You can almost feel the excitement in Juba from half a world way here in our office in the United States. As I talk to our staff from South Sudan’s capital city nearly every day, I hear it in their voice and the stories they tell me. The city is on edge, eager for tomorrow’s independence ceremony, colorful banners hang in the streets and people wear t-shirts emblazoned with the new country’s flag. As the world watches and waits, I’ll be watching and waiting too, praying for a safe transition and peace for the children of South Sudan.
South Sudan will become the world’s newest country tomorrow, July 9. As the South Sudanese prepare for their grand celebration, children are voicing their hopes for the future — that problems of the past can be put behind them.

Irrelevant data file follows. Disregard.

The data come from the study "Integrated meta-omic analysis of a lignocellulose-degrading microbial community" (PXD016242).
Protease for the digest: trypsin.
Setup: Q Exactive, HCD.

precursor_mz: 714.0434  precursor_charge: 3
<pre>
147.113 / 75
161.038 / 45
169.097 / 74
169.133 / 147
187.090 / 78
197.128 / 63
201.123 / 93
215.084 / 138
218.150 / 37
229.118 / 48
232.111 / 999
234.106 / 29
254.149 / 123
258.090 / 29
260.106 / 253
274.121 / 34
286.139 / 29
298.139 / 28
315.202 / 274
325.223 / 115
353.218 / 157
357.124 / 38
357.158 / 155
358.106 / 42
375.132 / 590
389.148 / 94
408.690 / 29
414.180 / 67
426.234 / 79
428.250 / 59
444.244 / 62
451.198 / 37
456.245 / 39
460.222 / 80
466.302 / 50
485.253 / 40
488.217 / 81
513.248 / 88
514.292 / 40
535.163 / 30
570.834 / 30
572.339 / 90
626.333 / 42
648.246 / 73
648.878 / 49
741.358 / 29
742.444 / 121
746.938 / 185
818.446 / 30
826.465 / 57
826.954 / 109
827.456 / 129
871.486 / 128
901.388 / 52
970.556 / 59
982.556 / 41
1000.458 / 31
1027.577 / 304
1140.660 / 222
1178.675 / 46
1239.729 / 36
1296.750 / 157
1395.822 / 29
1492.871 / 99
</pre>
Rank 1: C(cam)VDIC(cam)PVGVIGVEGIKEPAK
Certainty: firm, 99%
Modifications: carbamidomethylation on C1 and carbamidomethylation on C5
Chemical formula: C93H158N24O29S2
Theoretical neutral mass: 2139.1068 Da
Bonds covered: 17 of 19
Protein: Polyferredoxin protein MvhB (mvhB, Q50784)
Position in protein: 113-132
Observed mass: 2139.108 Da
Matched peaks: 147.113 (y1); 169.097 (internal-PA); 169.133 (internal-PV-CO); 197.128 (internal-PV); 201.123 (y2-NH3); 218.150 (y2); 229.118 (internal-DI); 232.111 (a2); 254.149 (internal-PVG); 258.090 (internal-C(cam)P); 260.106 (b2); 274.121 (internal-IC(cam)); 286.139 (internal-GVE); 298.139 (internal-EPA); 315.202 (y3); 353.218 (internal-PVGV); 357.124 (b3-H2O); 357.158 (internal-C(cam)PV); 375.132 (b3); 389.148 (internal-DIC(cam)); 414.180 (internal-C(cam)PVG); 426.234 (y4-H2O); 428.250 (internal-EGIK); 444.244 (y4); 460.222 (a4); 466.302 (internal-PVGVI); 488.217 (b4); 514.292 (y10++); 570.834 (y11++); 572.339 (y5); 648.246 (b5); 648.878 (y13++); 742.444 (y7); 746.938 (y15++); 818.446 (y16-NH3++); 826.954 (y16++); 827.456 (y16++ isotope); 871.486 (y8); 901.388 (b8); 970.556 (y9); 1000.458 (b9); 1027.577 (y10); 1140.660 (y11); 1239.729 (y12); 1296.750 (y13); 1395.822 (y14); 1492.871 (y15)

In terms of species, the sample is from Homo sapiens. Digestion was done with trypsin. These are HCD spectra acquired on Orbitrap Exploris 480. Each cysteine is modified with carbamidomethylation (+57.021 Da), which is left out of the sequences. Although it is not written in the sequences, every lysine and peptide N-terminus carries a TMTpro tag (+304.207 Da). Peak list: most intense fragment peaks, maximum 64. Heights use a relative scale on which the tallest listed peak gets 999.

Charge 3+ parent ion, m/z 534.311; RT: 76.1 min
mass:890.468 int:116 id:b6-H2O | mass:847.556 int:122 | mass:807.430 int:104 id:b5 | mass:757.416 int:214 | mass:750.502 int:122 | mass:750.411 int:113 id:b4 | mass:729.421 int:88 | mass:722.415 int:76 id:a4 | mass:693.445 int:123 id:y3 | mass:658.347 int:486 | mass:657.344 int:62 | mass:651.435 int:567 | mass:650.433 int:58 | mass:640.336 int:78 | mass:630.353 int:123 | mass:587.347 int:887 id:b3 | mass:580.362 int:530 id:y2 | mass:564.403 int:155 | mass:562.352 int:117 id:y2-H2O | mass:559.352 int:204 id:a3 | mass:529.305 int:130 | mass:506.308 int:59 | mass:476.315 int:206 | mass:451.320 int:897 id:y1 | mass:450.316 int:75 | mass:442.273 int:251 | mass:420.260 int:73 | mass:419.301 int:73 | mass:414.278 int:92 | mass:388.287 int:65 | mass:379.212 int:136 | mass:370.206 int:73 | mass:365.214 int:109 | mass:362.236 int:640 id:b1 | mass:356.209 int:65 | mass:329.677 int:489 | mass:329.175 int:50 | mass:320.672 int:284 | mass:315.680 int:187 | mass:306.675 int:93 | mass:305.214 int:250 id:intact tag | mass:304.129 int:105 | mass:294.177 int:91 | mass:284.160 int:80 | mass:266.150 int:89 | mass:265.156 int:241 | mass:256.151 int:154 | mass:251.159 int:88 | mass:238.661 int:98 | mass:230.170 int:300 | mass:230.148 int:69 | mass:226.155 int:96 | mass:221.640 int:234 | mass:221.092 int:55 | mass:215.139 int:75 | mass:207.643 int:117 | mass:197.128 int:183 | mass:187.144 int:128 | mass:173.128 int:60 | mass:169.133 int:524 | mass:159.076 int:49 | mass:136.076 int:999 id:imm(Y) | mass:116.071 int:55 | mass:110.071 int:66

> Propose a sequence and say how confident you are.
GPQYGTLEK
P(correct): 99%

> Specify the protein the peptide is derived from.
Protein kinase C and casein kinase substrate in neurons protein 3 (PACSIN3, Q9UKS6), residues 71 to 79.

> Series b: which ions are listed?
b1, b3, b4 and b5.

“I would like to see a good education system in South Sudan after the independence to enable me and other children on the streets to continue with education,” said James, a young boy who lives on the streets in Warrap.
Read the full article “Children voice hopes for future of South Sudan.”